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This Lake and Watershed Management Plan (WMP) was developed for Lake Maxinkuckee and its 8,850 acre watershed which is located in and around Culver, Indiana and is designated by the 14-digit Hydrologic Unit Code (HUC) 05120106060010. Three main tributaries, Curtiss Ditch, Wilson Ditch and Kline Ditch, drain into the lake and contribute approximately 70% of the phosphorus loading. The watershed is mainly rural with agricultural land comprising 41% of the watershed (27% row crop, 14% pasture). Developed areas cover almost 13%.
With funding through the Indiana Department of Environmental Management’s Section 319 grant program and the Indiana Department of Natural Resources Lake and River Enhancement Program, the Lake Maxinkuckee Environmental Council and their consultant held several public meetings to hear residents input, reviewed historical data, and conducted water quality sampling to identify current water quality concerns.
The 10 members of the Lake Maxinkuckee Environmental Council (LMEC) acted as the steering committee. As per their bylaws, members of the LMEC represent lake residents, Culver Academies, Town of Culver, and the agriculture areas – the major stakeholders in the watershed. A second committee of volunteers helped categorized the hundreds of public comments and reviewed problems statements. The first two public meetings focused on recording stakeholder input, the third public meeting presented the water quality sampling results, the fourth discussed goals and strategies and at the fifth the draft plan was presented for public comment.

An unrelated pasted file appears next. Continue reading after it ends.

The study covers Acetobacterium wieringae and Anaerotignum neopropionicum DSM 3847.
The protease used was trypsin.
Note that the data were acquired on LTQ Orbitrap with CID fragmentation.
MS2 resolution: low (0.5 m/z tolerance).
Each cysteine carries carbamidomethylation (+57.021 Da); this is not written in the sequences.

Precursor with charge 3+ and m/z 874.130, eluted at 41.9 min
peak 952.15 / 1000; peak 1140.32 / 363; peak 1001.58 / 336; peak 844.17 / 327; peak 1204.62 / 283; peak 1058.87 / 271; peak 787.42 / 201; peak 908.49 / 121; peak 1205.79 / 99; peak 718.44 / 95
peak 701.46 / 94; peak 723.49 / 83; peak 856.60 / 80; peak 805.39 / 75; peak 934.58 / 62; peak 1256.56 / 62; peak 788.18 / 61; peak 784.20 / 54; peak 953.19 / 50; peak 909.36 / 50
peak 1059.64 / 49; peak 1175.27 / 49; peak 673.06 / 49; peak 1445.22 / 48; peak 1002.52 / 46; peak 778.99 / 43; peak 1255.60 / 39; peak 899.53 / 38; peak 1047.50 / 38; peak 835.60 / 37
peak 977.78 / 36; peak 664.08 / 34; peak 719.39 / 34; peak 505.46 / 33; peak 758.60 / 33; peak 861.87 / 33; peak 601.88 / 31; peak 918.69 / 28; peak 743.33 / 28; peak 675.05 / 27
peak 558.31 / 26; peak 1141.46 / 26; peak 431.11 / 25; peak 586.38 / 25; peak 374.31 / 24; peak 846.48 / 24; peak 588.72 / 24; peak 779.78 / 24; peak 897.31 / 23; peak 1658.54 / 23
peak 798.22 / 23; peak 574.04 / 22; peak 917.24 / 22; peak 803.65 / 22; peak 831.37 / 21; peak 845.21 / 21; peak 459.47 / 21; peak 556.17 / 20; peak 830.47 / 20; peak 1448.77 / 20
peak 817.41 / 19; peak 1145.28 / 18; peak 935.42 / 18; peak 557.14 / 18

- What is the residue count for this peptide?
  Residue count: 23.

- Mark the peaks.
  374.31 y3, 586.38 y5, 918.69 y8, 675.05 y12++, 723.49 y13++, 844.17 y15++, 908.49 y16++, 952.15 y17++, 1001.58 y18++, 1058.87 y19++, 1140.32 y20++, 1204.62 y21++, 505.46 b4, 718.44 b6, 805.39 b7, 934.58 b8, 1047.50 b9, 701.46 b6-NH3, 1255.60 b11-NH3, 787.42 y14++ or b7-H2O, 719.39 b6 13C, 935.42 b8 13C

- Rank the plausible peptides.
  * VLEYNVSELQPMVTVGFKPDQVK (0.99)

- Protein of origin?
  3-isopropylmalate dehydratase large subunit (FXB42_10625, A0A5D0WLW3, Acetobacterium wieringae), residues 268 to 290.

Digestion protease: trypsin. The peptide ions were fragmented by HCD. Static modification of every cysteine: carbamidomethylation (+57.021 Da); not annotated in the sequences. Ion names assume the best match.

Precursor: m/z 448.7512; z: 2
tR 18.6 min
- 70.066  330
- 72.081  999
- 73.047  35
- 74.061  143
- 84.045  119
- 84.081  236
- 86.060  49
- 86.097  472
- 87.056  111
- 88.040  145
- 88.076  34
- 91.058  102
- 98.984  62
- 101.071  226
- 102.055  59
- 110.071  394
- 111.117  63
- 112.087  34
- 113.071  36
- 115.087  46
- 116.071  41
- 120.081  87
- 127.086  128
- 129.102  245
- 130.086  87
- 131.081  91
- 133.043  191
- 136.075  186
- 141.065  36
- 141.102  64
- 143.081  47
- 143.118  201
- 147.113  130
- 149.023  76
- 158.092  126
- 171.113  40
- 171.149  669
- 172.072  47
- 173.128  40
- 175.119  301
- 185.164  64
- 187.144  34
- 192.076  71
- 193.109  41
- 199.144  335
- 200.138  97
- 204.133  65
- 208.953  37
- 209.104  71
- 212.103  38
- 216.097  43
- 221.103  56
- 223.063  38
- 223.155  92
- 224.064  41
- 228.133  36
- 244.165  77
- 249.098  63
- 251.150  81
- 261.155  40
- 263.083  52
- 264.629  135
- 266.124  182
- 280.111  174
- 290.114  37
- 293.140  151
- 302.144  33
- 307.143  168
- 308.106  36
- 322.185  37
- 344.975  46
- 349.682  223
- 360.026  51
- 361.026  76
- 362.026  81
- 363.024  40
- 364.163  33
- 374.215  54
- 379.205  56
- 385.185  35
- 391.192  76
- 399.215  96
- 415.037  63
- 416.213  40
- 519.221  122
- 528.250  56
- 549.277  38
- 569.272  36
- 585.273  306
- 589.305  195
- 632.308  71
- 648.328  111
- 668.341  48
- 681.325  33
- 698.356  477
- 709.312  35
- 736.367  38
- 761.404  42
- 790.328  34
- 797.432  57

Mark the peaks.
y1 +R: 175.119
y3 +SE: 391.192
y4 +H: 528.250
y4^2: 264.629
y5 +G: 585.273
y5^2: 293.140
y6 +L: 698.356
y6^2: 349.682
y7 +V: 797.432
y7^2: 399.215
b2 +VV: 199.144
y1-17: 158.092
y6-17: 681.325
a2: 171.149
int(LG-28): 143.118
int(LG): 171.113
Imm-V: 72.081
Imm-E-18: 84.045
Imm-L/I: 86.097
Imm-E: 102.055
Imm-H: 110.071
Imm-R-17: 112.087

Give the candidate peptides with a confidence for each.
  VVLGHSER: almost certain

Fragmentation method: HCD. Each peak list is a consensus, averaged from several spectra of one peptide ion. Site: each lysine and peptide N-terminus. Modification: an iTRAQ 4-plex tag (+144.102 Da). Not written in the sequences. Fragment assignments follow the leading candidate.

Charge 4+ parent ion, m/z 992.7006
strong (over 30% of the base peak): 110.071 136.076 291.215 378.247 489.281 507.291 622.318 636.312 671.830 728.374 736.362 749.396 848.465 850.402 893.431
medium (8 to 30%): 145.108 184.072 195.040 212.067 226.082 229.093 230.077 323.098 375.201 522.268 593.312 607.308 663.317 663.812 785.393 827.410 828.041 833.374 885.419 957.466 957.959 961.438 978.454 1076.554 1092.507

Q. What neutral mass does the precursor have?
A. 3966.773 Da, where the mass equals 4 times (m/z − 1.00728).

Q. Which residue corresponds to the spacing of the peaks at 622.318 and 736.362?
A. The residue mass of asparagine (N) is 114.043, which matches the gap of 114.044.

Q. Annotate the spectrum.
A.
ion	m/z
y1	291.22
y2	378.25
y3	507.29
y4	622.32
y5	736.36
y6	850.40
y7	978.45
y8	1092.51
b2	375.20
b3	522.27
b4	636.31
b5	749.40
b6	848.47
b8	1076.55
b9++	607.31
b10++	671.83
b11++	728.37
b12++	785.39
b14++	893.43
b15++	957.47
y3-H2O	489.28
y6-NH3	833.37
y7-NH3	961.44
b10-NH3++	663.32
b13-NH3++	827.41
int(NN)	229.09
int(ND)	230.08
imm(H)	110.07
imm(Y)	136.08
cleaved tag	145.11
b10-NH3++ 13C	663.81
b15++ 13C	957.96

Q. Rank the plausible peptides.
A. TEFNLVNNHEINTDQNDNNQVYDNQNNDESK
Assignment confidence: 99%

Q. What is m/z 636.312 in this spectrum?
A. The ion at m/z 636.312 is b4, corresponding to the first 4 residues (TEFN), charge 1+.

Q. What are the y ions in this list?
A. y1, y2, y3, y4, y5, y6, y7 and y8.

After reviewing the public input it was clear the stakeholders are primarily concerned with keeping the lake healthy for the benefit of all watershed residents and adopted the following statement to guide their goals:
This statement guided all the aspects of lake and watershed management planning process. All decisions were then based on how the proposed objectives will promote a healthy lake ecosystem. While developing the goals and objectives the steering committee considered the public comments and was sensitive to all residents to include strategies and objectives which will achieve the goals and are acceptable to most of the stakeholders. Some original strategies were modified to achieve this.
Key issues were identified and strategies proposed for the following topics:
The associated management strategies focus on improving water quality and quality of life to optimize ecological benefits to the lake while taking into account the stakeholder’s uses in the lake and watershed, including agricultural production, residential, municipal, and recreation.